It’s been said that every great novel has been made out of the same 26 letters. The same kind of sentiment has been made with music and its notes. Ultimately, everything old is new again, and nowhere is that more true than with popular music. We’ve heard it all before. Sure, Lady Gaga’s latest single is yet another Madonna pastiche, but the triumph or failure lies not in its homage, but in how effectively it creates new space for once trodden fields. Very few, I would argue, have done that very thing as effectively as Bristol duo, Malachai.
Apparently, the dream of the ’90s is alive in Bristol as well. The trip-hop ripple effect has reached the second decade of the new millennium in Return to the Ugly Side, the sophomore album from Gee and Scott. But whereas their debut, The Ugly Side of Love, was frenetic in its breakneck hallmarks, its follow-up is a bit more eclectic and laid back, taking cues from Portishead’s Third and DJ Shadow’s …Endtroducing. With the epic, Inception soundtrack-like tracks of “Monsters” and “Monster” dividing the record into halves, Return lazes in stoner-rock meets trip-hop and does it in hypnotic style.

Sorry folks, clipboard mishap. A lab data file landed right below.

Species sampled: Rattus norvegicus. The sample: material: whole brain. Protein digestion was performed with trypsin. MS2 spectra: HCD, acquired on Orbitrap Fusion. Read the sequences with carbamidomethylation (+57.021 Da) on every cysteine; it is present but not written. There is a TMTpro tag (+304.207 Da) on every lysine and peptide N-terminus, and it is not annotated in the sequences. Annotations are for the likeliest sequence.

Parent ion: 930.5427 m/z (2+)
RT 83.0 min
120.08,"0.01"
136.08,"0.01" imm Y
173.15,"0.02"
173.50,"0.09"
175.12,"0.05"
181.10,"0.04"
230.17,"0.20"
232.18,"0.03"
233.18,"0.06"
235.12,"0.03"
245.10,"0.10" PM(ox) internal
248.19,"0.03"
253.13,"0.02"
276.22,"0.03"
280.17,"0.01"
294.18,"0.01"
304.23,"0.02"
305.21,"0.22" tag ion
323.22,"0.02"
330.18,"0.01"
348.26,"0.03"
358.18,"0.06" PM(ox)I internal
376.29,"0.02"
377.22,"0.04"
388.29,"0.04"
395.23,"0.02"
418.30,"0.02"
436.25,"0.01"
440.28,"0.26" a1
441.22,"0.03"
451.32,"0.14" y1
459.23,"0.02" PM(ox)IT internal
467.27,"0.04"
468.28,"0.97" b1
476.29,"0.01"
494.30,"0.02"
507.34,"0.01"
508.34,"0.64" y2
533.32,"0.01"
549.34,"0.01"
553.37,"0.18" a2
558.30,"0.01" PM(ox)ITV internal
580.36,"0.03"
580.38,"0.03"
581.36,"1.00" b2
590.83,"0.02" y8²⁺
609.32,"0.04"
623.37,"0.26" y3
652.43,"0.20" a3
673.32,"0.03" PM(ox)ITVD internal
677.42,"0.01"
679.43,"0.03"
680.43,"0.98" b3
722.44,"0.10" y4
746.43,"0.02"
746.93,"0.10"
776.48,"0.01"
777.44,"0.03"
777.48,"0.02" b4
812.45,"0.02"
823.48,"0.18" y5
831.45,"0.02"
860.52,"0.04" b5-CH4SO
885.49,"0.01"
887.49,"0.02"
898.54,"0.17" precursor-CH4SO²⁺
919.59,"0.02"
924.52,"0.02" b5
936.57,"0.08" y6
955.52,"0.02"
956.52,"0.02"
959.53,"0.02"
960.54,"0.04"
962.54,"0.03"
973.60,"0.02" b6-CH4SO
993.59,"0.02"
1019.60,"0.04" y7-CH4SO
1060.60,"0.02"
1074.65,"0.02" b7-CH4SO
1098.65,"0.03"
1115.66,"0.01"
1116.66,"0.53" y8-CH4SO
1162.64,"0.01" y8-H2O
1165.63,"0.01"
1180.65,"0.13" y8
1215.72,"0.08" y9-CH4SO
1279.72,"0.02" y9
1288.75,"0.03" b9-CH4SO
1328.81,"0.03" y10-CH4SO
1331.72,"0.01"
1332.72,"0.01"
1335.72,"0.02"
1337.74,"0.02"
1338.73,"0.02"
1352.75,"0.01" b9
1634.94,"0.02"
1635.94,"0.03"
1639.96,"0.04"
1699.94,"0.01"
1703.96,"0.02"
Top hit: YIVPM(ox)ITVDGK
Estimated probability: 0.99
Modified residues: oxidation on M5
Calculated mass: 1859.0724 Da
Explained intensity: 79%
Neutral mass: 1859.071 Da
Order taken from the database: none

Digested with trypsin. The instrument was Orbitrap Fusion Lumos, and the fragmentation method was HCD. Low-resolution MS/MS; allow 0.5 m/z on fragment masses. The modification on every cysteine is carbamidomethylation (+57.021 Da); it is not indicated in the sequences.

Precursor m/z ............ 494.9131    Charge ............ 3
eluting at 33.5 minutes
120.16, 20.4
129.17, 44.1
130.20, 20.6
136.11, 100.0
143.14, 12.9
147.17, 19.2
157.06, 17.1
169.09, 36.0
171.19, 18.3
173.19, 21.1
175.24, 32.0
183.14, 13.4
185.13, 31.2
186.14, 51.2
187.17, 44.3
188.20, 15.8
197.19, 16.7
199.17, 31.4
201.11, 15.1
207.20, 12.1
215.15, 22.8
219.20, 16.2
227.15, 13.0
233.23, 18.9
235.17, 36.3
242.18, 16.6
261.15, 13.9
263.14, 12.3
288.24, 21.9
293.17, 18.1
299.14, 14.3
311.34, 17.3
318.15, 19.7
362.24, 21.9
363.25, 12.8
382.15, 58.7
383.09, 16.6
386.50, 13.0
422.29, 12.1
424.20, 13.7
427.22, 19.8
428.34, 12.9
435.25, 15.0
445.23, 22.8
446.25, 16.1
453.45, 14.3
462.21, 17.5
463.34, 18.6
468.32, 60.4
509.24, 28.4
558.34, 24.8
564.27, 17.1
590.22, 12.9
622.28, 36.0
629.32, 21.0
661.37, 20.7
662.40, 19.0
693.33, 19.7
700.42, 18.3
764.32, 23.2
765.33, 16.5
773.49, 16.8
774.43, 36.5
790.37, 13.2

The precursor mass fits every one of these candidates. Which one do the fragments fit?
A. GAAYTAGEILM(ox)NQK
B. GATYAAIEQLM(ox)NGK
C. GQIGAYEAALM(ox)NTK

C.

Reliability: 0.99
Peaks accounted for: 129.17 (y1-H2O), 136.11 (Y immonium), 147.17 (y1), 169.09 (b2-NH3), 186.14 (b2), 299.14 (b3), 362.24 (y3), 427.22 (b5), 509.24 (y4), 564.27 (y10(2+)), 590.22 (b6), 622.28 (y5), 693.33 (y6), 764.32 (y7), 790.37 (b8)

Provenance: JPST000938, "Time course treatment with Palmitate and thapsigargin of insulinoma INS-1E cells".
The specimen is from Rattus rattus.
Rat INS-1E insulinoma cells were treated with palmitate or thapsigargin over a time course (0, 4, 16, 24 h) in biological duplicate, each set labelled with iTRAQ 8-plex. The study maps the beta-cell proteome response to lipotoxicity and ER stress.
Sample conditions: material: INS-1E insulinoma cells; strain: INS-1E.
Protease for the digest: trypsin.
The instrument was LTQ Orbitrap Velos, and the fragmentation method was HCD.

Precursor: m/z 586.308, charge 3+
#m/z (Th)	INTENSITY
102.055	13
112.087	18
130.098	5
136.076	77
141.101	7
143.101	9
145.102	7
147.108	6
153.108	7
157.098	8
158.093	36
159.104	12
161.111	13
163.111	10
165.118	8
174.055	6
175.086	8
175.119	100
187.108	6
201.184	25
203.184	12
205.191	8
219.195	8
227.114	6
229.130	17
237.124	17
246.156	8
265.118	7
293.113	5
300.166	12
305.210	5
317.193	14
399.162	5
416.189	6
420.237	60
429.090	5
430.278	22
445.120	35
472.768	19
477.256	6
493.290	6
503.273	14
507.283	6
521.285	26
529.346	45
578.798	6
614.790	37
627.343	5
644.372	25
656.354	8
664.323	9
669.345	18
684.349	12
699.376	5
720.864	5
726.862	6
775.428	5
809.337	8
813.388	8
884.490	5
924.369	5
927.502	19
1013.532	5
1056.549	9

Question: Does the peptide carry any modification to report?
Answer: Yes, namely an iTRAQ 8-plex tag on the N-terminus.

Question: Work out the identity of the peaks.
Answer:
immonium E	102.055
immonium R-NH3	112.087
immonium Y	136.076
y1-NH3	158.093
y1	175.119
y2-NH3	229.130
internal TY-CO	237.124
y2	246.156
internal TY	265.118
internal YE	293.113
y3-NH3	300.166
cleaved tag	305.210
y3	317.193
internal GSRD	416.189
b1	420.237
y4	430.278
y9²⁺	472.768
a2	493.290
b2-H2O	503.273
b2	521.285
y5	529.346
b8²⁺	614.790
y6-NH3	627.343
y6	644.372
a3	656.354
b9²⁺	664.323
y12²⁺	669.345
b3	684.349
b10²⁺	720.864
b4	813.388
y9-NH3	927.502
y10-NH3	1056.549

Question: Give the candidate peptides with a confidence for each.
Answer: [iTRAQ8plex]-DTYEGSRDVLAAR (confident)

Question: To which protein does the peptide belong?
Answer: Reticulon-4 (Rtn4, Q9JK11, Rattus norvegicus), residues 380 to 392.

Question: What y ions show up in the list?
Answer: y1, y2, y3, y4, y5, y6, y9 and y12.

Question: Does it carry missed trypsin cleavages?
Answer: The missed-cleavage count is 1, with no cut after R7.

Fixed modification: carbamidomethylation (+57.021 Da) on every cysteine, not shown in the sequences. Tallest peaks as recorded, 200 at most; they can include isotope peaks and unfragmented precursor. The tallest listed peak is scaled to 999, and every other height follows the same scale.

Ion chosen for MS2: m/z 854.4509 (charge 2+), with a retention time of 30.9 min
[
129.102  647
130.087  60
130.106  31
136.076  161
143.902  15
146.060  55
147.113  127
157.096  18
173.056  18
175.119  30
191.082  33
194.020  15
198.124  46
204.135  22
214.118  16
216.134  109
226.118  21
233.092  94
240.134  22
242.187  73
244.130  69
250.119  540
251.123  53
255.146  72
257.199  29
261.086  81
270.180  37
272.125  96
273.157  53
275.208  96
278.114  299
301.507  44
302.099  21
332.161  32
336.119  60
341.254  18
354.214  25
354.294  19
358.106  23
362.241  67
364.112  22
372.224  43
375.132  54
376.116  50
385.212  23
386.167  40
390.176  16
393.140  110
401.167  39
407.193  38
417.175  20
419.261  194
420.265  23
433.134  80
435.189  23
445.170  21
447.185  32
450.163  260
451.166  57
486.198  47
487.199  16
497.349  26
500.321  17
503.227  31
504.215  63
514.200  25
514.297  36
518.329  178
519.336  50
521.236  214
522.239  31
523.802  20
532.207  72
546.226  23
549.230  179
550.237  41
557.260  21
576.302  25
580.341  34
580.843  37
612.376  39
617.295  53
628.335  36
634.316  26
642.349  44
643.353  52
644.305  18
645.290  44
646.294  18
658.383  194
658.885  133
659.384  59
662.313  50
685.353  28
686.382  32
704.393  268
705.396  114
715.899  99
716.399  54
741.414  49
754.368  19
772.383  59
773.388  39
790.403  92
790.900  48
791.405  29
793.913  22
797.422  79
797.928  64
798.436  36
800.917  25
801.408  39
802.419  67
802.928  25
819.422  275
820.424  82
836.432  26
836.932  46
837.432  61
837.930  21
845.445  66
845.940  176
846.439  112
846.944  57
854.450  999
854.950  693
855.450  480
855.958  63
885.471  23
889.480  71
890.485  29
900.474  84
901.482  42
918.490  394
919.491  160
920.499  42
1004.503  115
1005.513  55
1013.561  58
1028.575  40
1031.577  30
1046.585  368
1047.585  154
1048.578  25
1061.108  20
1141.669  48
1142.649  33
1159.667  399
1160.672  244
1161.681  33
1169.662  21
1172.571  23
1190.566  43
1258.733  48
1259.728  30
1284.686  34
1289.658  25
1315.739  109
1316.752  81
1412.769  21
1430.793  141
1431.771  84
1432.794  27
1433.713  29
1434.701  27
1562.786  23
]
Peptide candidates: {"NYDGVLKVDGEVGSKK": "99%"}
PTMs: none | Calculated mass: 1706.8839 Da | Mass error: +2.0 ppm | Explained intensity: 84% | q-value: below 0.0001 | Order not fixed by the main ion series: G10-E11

The first half is peppered with morose and foreboding songs such as the late Beatlesesque-meets-’90s acid trip of “Anne,” the awesomely jagged “Zeppelin wizards” guitars of “Mid Antarctica (Wearin’ Sandals)” and the Specials-meets-Stone Roses duet with Katy Wainwright of “Rainbows.” These kinds of touchstones are often revisited throughout the rest of the album, with intense breakbeats layered with different eras of psychedelia.
Gee’s vocals are more emphasized in this second go-round, vacillating between the fey warblings of Starsailor’s James Walsh, Delays’ Greg Gilbert or Suede’s Brett Anderson. “How You Write” and its follower, “Let ’em Fall” are two of the more glaring examples of both the new, more luxurious sound and emphasis on vocal dynamics. While those tracks perhaps aren’t the standouts, they are representative of the overall feel. For the highlights, refer back to “Monster,” “Rainbows” and “My Ambulance.” The second half does have its own moments of triumph, especially in the beautifully smooth and soothing “Snake Eyes,” itself reminiscent of some of the greater soundtrack moments from Thomas Newman.
Portishead – Third
Starsailor – Silence is Easy
Massive Attack – Protection
Stream: Malachai – “Rainbows”